The great 'leg-drain'

Tom Palmer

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Cycling's spiritual home remains in Europe, but for more and more riders there are viable alternatives outside of the continent. Australia's own domestic series could in the future be where the best locals choose to race, rather than simply a development platform for the grassroots. (Getty Images)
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Does the Subaru National Road Series, and the domestic calendar represent an enticing alternative to slugging away in the amateur ranks in Europe? Tom Palmer thinks so, and hopes for a day when it won't even be something aspiring professionals think of in their pursuit of making a career out of the sport.

A European pilgrimage has become a rite of passage for young cyclists and formed a sub-culture in itself.

It’s that time of year again when the other cycling hemisphere wakes from its winter hibernation, beckoning our best and brightest away with the promise of opportunity and adventure. But for me, one of a few now choosing to stay home, it has me questioning why this 'leg-drain' occurs in the first place?

Australians have a decades-old tradition of cycling pilgrimage. We sling a bike over our shoulders and set off for Europe’s mountains and cobbles to turn our passion into a profession.

Pioneers like Allan Peiper even slept on freezing butcher-shop floors and stole vegetables to survive when prizemoney was scarce. First-hand stories from this era make me proud to have been a part of an old and unique Aussie sub-culture. Of course the details have changed (I’ve mostly stayed in plush B&B’s and specialist training facilities) but the motivation remains the same. My generation wants to see the world and adventure, but we’re also hungry for opportunity: jobs.

The accepted cycling knowledge is that ‘if you want to go pro, go to Europe’. The big teams see success there as a prerequisite, or at least the customary expression of interest. Pragmatic grounds like racing format and ‘depth’ of competition are cited, but I believe these attitudes are based more in cultural values and convention than rationality.

A European pilgrimage has become a rite of passage for young cyclists and formed a sub-culture in itself. It’s a healthy variant of the ‘gap-year’ trips taken by most of our non-cycling peers. Unlike the hardy desperados of old, we benefit from the reputation of Australian riders, the Internet, the proliferation of our home tongue, and the development of the sport’s amateur levels.

With events daily, hundreds of club teams, and cheap lodging aplenty, a young cyclist without the support of one of the NRS’ bigger teams may find 30 races over a few months’ stint in Belgium no more expensive or onerous a prospect than a comparable campaign in the NRS back home.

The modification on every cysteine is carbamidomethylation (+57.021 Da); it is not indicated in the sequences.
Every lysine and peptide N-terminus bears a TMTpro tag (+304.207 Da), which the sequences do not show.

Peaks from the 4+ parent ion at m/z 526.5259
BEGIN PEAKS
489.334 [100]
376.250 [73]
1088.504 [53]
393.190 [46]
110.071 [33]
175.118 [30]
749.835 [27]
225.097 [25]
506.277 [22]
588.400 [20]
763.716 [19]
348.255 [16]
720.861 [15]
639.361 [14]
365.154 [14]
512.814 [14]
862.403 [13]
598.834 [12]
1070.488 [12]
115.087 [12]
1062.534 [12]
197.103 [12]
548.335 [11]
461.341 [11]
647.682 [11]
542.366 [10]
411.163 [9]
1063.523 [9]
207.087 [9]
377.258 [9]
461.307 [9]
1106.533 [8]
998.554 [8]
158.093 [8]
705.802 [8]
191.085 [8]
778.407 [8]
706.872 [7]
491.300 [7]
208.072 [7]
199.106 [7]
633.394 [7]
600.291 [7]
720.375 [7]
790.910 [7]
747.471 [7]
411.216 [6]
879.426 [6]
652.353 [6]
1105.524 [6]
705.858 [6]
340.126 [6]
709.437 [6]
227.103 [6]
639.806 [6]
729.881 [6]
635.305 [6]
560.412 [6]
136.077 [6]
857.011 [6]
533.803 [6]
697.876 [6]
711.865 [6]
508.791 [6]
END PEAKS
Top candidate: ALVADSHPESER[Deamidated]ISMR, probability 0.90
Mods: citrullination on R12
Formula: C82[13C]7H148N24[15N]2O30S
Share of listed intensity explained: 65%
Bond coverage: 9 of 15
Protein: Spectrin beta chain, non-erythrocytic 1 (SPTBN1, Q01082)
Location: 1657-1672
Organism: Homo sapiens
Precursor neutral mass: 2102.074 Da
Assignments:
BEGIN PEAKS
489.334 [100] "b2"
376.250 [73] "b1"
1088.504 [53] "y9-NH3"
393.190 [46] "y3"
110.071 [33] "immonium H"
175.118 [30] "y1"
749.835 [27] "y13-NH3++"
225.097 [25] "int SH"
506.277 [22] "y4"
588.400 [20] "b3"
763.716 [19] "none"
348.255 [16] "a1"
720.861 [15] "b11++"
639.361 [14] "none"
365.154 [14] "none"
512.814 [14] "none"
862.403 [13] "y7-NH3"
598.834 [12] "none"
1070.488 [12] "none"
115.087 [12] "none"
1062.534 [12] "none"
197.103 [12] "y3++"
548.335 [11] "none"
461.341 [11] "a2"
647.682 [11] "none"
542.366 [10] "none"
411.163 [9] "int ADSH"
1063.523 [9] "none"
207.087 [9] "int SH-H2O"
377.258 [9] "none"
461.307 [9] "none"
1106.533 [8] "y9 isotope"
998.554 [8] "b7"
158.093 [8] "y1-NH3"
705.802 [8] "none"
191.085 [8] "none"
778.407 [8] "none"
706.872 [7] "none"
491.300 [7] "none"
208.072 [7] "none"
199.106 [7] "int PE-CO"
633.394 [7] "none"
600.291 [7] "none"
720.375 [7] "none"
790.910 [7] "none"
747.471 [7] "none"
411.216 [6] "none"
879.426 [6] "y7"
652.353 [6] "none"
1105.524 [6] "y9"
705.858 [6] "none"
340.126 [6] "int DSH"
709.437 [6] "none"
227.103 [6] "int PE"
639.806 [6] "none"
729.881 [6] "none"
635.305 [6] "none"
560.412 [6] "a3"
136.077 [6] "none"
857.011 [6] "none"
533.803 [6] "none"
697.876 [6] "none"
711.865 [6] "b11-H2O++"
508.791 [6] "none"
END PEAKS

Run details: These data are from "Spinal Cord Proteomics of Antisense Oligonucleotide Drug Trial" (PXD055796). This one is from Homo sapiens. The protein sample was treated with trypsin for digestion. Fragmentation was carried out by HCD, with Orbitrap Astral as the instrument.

“So why am I staying?” I ask myself.

Setting sail for the lands of opportunity also means sacrifice; uprooting and leaving behind education, family and friends. It isn’t unusual for riders or their families to take out loans or credit-card debts to finance the exploits. The lifestyle is isolating and incompatible with almost any form of education, training or employment.

Some riders (like me) are lucky enough to have the support of trailblazing Australian pro teams. Drapac Professional Cycling, Huon Salmon - Genesys Wealth Advisors and Budget Forklifts support riders with professional logistics, support and racing. Our races are not yet considered to be of the European calibre that riders traditionally chase at great cost, but these teams are now enticing riders to stay home.

This year my team has dropped its European program for a more local focus, yet still attracted some of Australia’s most exiting talent. This is owed to the growing credibility of the Asian - and to a lesser extent Australian - calendar. Baby steps indeed, but it is a very novel development for riders like me, accustomed to traveling the world in pursuit of opportunity to consider finding it at home.

Perhaps in the future teams will no longer be forced to supplement Australian racing with Asian programs either. Some might flock to Australia for the same reasons they now venture north. With the globalisation of professional cycling, the traditional cycling ‘draft camp’ that is the European scene is beginning to spread across the globe and other centres will soon establish their place on the cycling world’s radar.

Cycling in Australia is reaching a turning point at a time where we can begin to show ourselves as an alternative development ground and hold onto more of our best talent. As the changes to the NRS calendar continue we can and should be taken increasingly more seriously. Aussie teams await the challenge of facing our foreign counterparts in UCI races on home soil and hope to be joined by more professional homegrown contenders.

I look forward to a time when we can switch on Australian TV to watch the most exciting Aussie riders in Australia’s classic races, on Australia’s pioneering teams. Hopefully this year domestic racing will take a step closer to such a reality.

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